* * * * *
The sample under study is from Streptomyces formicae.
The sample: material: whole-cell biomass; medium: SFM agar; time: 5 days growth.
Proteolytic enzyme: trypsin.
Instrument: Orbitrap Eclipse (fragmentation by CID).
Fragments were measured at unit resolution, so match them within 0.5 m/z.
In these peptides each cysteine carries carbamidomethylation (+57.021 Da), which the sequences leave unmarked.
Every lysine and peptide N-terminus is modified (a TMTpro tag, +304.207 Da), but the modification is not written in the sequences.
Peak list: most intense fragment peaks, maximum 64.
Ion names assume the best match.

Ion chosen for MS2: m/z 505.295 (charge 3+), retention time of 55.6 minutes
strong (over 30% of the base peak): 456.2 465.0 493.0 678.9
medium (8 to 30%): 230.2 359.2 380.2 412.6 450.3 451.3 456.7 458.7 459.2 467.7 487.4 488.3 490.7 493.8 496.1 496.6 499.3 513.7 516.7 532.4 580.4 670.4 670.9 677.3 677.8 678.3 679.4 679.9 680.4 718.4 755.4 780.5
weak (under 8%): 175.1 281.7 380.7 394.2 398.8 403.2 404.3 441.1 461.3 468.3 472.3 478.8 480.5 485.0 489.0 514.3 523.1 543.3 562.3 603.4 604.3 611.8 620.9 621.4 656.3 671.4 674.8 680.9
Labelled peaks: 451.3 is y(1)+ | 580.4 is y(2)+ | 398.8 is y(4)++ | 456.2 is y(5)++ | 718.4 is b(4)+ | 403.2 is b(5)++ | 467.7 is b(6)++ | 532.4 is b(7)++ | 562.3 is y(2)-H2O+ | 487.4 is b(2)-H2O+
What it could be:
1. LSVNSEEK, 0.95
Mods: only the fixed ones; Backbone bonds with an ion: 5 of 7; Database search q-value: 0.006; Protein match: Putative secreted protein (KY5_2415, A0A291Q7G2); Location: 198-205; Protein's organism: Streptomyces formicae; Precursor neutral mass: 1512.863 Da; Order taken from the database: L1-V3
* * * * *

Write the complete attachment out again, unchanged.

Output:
The sample under study is from Streptomyces formicae.
The sample: material: whole-cell biomass; medium: SFM agar; time: 5 days growth.
Proteolytic enzyme: trypsin.
Instrument: Orbitrap Eclipse (fragmentation by CID).
Fragments were measured at unit resolution, so match them within 0.5 m/z.
In these peptides each cysteine carries carbamidomethylation (+57.021 Da), which the sequences leave unmarked.
Every lysine and peptide N-terminus is modified (a TMTpro tag, +304.207 Da), but the modification is not written in the sequences.
Peak list: most intense fragment peaks, maximum 64.
Ion names assume the best match.

Ion chosen for MS2: m/z 505.295 (charge 3+), retention time of 55.6 minutes
strong (over 30% of the base peak): 456.2 465.0 493.0 678.9
medium (8 to 30%): 230.2 359.2 380.2 412.6 450.3 451.3 456.7 458.7 459.2 467.7 487.4 488.3 490.7 493.8 496.1 496.6 499.3 513.7 516.7 532.4 580.4 670.4 670.9 677.3 677.8 678.3 679.4 679.9 680.4 718.4 755.4 780.5
weak (under 8%): 175.1 281.7 380.7 394.2 398.8 403.2 404.3 441.1 461.3 468.3 472.3 478.8 480.5 485.0 489.0 514.3 523.1 543.3 562.3 603.4 604.3 611.8 620.9 621.4 656.3 671.4 674.8 680.9
Labelled peaks: 451.3 is y(1)+ | 580.4 is y(2)+ | 398.8 is y(4)++ | 456.2 is y(5)++ | 718.4 is b(4)+ | 403.2 is b(5)++ | 467.7 is b(6)++ | 532.4 is b(7)++ | 562.3 is y(2)-H2O+ | 487.4 is b(2)-H2O+
What it could be:
1. LSVNSEEK, 0.95
Mods: only the fixed ones; Backbone bonds with an ion: 5 of 7; Database search q-value: 0.006; Protein match: Putative secreted protein (KY5_2415, A0A291Q7G2); Location: 198-205; Protein's organism: Streptomyces formicae; Precursor neutral mass: 1512.863 Da; Order taken from the database: L1-V3